During the day, we went to Tyler's new house and got his room situated.  We wanted for him to be surrounded with things that were familiar and comfortable.  It was like being in a fog.  I was going through the motions and thinking about the task at hand, all the while just telling myself why this was the right thing to do.

We picked him up from his day program.  Tyler thought he was heading home as usual, and we knew he was basically starting a brand knew life.  I was picturing the whole situation imploding into a ball of flames.  I wanted to be optimistic, but my experience with Tyler had warned me otherwise.

When we arrived it didn't take long before he smelled trouble.  We sat him at the dining room table with a coloring book and started to get the staff members around him.  They had 3 or 4 people ready to handle whatever was about to hit.  The only thing left for us to do was say "goodbye" and get out of the way of progress.  I gave him a hug and a kiss, and headed for the door.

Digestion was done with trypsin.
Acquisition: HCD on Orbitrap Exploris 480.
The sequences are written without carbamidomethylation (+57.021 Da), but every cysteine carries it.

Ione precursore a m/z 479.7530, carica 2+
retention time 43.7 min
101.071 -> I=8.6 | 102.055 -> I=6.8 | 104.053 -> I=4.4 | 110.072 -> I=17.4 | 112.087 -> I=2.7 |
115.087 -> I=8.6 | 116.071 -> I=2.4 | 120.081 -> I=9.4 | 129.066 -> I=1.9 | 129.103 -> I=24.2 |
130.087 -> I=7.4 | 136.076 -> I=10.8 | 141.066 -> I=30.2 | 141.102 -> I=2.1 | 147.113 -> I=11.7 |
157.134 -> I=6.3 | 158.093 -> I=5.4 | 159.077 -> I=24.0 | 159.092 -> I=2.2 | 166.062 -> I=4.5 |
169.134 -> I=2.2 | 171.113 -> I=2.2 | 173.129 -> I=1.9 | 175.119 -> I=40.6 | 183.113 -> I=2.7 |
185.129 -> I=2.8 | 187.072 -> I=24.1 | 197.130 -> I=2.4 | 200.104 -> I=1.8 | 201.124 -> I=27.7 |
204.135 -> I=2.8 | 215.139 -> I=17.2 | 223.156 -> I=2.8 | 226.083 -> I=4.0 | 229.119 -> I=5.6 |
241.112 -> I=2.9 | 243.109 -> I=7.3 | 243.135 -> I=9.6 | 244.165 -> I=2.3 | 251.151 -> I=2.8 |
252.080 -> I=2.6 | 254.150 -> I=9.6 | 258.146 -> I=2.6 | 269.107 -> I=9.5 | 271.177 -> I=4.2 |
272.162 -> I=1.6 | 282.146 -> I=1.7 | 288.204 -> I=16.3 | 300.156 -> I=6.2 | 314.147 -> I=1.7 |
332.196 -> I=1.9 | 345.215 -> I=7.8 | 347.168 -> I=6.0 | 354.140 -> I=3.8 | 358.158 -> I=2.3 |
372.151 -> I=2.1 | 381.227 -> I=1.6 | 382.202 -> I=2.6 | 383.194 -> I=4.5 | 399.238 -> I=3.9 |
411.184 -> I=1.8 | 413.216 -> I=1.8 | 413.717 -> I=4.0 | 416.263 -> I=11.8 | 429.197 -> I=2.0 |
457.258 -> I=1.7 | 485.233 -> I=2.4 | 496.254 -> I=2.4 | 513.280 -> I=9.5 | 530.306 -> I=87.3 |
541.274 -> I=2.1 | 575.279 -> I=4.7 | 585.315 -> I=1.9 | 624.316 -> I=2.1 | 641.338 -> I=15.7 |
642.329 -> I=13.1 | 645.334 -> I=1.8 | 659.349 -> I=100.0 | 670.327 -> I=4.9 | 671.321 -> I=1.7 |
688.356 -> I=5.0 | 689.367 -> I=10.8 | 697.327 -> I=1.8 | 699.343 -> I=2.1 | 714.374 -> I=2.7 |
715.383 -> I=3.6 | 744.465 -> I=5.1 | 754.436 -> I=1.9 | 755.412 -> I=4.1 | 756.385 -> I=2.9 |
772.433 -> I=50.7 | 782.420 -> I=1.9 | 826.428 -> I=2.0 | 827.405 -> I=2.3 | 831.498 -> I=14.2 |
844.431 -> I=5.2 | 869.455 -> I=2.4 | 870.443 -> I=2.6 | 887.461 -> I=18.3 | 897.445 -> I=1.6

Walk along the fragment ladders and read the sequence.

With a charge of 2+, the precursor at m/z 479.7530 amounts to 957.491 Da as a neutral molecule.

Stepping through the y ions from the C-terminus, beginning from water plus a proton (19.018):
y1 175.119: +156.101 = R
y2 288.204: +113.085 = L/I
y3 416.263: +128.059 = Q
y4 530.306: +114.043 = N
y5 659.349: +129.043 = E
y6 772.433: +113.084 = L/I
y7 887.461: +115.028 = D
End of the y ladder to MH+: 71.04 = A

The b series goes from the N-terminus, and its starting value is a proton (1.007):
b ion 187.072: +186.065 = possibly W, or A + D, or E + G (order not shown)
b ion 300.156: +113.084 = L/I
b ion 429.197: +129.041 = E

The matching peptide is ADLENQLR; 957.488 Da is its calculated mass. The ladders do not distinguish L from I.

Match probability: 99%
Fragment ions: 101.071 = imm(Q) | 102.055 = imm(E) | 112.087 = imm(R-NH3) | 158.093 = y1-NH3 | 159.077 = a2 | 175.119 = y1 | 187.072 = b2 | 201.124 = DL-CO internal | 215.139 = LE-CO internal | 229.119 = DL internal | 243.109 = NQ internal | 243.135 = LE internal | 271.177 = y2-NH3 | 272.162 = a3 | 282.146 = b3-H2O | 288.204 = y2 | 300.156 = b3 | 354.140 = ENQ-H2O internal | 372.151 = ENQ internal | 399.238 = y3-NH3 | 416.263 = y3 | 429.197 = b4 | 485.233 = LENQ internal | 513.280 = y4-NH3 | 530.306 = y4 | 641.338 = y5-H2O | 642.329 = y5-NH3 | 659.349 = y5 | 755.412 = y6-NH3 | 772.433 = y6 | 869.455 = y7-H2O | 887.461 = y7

The remainder of the day and that night I waited for the phone to ring.  "Come back and get him" they would say.  Or somebody would be at the ER from kicks to the shin.  Worse yet he may have torn the house down to the bare studs.  I pretended to do other things, but my anxiety level was off the charts.  I was glad the phone wasn't ringing, and at the same time I couldn't bear the silence.  I knew how much pain he would be in, and how lost he was feeling.  We had placed him in this situation, the very people who vowed to protect him. The phone never rang.  Yes, he kicked, he threw things, and he was emotionally lost, but they all made it through the first day.....and the next....and the next.